The Money Pit You Call Home

Every time I hear the phrase “money pit” used in reference to a house, I can’t help but think back to the 1986 comedy starring Tom Hanks and Shelley Long. As the dream house they purchased ended up racking up increasing home repair/remodeling bills, we were treated to such sights as a bathtub falling through the floor, a roast turkey flying through the air due to a gas stove explosion, and someone calling Tom’s character a “duck fart”.

Good times! But despite the exaggeration for comic effect, having your home turn into a money pit is no laughing matter. Here are some things you can do to prevent your house from suffering that horrible fate.

Pay Attention To Your Home Inspector
The best way to avoid the money pit syndrome is to head it off right at the start; in other words, before you even purchase the house. If you’ve ever taken out a mortgage, you know that one of the steps is to have the home inspected. After all, the lending institution needs to protect its investment, and they want documented proof that the house will still be standing a year after the closing.

But it is very possible for a house to pass inspection but still be in line for some big repairs at some future time. That’s why you need to be present when the inspector goes through his or her paces, and listen for the dreaded phrase “This will need to be addressed somewhere down the line”.

For instance, an inspector could climb up on your roof, give it the once over, and come down and say “The roof looks okay, but you’ll probably need to replace it in the next five to seven years”. So yes, good news: your house passed inspection. Bad news is, you are on track for some expensive repairs somewhere down the line.

An Ounce Of Prevention …
What about those cases where the house passed inspection and there were no qualifiers or warnings? After all, sometimes a house can be in fine shape when first purchased, then eventually develop a series of expensive repairs and just like that, you have a money pit.

Well, much in the same way that you address your car’s minor problem before it becomes huge, or go to the doctor for that small thing before it becomes a full-blown medical condition, you need to keep an eye on certain elements of your house and stay on top of them before they become big, costly problems. Things like …

    • Mold. If you have areas of your house that are constantly moist, you have an ideal breeding ground for mold. And once mold takes root, your costs are going to rise. It’s best to head off mold problems by addressing leaks and wet spots ahead of time. Keep an eye (and nose) out for early signs of mold growth.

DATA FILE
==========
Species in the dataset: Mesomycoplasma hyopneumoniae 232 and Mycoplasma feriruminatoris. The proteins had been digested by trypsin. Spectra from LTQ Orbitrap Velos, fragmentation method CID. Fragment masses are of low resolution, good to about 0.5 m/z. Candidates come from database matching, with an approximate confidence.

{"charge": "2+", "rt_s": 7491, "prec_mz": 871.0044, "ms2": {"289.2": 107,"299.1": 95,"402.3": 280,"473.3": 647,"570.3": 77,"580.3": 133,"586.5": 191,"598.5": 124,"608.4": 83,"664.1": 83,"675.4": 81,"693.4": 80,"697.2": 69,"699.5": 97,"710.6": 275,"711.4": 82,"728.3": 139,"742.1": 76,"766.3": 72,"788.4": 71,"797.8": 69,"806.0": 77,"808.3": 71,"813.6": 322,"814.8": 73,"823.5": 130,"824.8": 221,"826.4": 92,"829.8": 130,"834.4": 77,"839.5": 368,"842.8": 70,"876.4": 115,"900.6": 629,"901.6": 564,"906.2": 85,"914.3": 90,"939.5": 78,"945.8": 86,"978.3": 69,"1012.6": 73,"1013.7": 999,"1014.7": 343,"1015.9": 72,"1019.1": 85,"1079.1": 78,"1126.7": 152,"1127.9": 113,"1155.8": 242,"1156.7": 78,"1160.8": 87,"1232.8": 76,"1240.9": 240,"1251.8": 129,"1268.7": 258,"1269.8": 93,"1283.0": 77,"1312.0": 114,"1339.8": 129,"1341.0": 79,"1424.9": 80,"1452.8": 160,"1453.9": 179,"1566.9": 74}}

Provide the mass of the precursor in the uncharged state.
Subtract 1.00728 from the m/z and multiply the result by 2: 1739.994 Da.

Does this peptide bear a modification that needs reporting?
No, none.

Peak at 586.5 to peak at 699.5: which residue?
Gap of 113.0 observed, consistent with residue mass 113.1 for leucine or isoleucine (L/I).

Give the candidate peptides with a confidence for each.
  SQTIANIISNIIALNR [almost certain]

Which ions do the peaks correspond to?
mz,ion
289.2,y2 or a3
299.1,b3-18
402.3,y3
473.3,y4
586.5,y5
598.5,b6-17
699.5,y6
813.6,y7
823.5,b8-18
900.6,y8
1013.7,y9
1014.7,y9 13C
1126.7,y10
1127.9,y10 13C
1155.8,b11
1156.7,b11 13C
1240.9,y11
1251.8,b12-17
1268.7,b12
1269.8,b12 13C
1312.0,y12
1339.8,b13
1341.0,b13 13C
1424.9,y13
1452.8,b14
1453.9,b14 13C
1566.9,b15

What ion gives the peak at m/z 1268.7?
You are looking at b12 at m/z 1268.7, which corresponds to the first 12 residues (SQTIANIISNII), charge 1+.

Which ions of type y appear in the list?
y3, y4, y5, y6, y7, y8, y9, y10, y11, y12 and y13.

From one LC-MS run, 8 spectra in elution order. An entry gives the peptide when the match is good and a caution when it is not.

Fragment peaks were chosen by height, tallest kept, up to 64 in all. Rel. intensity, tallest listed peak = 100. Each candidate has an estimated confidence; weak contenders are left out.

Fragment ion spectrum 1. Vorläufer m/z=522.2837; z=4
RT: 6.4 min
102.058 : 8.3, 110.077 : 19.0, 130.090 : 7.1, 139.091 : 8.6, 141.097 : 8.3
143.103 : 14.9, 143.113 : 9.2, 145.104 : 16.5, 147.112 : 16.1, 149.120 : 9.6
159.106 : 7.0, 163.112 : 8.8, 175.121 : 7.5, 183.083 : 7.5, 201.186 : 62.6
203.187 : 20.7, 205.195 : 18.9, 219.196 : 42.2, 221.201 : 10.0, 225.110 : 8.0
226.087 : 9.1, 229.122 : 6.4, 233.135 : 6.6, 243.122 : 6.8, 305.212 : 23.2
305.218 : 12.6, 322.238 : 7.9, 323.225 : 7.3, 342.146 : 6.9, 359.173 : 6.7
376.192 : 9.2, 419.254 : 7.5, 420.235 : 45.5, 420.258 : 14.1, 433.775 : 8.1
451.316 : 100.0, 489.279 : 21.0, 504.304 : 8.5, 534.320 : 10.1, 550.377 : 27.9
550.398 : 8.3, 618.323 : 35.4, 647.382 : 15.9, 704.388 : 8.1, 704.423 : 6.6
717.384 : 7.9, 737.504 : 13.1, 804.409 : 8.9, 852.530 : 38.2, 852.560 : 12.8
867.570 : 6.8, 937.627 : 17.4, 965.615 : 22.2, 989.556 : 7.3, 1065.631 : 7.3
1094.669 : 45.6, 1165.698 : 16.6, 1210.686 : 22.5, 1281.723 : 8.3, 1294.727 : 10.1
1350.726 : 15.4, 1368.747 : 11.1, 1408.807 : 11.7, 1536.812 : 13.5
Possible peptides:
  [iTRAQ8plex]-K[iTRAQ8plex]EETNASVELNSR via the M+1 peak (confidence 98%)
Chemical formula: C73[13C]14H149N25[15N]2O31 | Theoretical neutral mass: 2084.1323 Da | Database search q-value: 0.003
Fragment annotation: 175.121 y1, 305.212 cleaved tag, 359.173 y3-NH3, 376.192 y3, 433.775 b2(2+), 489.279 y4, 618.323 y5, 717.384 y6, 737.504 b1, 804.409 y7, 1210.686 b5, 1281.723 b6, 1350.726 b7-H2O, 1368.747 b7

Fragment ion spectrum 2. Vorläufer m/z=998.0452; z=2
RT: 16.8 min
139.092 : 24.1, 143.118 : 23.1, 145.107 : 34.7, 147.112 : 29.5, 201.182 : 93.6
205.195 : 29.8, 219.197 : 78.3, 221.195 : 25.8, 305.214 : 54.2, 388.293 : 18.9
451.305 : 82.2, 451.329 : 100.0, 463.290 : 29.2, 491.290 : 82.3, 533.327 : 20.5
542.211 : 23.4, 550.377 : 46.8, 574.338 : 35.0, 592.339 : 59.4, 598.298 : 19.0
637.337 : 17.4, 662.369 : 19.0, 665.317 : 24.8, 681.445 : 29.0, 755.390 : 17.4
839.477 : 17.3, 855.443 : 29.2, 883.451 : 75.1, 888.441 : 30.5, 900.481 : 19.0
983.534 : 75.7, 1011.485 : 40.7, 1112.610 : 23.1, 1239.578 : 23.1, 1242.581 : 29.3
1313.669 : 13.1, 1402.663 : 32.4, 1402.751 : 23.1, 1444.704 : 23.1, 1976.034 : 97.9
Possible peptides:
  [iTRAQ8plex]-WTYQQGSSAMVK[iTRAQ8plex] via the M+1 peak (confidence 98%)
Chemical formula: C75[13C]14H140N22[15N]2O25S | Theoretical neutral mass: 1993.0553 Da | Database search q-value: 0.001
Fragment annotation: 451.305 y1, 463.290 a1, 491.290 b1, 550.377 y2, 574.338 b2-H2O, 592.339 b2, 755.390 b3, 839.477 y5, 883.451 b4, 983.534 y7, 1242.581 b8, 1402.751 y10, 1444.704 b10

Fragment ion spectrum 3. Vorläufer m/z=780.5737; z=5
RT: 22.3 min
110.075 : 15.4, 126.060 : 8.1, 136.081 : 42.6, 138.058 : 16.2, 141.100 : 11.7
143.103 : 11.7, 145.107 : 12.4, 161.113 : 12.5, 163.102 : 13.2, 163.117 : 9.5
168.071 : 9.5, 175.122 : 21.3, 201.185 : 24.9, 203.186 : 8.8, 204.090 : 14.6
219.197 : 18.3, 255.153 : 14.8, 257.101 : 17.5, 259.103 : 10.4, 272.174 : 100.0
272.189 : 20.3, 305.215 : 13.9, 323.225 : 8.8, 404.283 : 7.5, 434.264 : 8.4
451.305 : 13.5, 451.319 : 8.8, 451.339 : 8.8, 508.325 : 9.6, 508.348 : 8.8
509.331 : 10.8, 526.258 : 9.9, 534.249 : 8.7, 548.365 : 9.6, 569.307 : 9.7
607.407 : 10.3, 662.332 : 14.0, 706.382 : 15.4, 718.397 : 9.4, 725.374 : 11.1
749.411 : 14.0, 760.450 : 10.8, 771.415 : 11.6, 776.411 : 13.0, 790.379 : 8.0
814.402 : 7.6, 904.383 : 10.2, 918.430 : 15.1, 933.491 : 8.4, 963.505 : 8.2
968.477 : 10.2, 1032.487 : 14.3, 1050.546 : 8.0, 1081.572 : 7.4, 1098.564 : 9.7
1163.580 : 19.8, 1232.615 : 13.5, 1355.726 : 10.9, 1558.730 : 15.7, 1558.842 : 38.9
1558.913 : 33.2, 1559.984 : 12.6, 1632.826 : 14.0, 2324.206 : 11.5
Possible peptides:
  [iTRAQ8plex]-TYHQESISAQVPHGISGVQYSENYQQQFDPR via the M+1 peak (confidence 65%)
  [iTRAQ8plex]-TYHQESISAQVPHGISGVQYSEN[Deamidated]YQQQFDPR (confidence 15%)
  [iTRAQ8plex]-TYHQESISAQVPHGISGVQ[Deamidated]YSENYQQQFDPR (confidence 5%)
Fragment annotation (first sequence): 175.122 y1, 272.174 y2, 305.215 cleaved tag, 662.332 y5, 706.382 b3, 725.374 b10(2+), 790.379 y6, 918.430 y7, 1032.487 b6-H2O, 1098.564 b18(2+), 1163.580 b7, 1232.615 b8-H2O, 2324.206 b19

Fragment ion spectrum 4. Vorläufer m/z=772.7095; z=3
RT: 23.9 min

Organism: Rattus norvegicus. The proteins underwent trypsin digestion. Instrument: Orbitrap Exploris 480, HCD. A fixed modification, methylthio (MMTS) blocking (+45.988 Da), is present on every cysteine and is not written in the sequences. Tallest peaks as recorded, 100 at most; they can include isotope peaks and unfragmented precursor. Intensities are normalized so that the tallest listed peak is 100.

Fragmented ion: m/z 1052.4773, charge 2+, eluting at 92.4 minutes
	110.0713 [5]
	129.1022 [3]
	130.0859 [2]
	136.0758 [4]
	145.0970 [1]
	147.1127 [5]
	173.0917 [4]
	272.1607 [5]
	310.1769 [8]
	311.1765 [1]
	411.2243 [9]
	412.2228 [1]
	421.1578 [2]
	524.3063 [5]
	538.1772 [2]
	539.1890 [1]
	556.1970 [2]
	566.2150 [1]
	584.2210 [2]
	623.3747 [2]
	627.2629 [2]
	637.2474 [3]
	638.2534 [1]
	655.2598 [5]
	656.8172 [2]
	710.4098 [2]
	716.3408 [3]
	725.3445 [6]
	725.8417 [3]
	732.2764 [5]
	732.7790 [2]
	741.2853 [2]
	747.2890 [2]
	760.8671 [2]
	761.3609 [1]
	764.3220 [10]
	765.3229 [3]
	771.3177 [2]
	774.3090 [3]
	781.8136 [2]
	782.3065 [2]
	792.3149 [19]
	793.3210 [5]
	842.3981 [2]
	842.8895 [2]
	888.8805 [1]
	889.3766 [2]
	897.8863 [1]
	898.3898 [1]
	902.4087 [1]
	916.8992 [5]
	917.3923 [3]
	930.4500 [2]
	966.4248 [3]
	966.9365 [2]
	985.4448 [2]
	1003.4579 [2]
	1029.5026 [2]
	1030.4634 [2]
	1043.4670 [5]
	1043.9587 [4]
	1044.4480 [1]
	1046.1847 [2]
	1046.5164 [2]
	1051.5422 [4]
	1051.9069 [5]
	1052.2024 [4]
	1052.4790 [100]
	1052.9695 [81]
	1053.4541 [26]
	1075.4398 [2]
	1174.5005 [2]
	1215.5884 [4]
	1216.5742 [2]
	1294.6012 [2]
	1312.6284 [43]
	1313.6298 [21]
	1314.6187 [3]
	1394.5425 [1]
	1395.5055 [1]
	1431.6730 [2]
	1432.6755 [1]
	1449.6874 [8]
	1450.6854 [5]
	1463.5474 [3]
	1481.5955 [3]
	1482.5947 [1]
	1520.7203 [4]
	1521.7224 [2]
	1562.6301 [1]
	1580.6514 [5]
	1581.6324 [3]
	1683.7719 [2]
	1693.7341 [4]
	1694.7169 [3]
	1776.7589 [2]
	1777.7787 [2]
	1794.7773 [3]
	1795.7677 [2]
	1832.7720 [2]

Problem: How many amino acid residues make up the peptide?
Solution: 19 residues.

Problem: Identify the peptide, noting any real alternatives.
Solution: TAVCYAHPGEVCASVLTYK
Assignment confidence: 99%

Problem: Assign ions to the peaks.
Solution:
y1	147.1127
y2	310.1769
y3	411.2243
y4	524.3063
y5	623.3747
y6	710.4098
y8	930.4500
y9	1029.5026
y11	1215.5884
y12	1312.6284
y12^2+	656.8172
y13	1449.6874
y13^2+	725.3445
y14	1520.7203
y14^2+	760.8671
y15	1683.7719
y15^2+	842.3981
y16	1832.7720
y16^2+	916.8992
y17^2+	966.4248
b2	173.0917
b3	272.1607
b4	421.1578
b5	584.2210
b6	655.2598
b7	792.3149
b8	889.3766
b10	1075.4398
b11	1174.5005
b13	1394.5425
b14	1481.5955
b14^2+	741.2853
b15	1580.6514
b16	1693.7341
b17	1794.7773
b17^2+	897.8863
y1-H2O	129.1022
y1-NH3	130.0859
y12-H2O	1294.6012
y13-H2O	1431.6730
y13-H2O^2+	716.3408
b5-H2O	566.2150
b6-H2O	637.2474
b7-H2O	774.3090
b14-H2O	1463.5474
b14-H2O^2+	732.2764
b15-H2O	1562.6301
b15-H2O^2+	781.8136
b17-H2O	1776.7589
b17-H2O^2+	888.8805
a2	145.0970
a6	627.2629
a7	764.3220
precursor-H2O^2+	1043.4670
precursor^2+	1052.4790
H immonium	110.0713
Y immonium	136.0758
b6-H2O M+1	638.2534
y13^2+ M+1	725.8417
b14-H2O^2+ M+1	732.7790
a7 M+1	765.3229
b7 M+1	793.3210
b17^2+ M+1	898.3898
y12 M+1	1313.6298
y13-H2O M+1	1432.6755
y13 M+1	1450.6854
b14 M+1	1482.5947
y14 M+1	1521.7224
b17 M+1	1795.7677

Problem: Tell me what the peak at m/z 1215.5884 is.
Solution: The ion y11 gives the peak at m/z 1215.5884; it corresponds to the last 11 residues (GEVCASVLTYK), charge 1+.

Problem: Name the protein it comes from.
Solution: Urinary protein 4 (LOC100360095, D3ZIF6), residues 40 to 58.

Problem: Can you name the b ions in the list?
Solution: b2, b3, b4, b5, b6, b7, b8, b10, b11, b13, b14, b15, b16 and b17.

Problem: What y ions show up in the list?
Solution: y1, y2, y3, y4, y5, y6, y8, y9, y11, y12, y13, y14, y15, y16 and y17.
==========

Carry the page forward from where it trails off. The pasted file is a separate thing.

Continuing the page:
• Windows. Make sure that you inspect your windows regularly, opening and closing each one to make sure there’s been no warping or other damage done to the frames, something which usually happens in the wake of a bad winter (like, for instance, the winter of 2014-2015, right?).
    • Gutters. Make sure that your gutters are providing adequate drainage, shunting the water away from your house. Otherwise, you may experience problems if water is pooling around your house’s foundation. Additionally, beware of ice dams in winter. They can not only ruin your gutters, they can also damage the roof and exterior, causing water to seep in.
    • The Cellar. Last but not least, here is where most of the magic happens. Think of it: in most homes, the cellar is where the furnace, water heater, HVAC systems, main plumbing and drains, and electrical systems are all located. Sometimes, home owners can go for days without ever setting foot in the cellar. What problems are developing down there that you’re not aware of?

Give things a good looking-over every so often. How is the furnace running? For that matter, when was the last time the furnace underwent routine maintenance? Are there any loose electric wires? How about mysterious puddles of water?

Time out for an aside: Considering how many times water has come up in the context of house damage, you may find yourself believing that water is the Number One enemy of your house. You would be right.

That should be enough to get you on the way towards total money pit prevention. If you want some more tips, then read “How to Keep Your Home From Turning Into a Money Pit” and get some more valuable info. Good luck, and stay dry!

About Author: John Terra has been a freelance writer since 1985. He still laughs at that movie, especially when the turkey flies through the air.

John Terra

John Terra has been a freelance writer since 1985. As a computer operator in the 80's, he made more than his share of mistakes.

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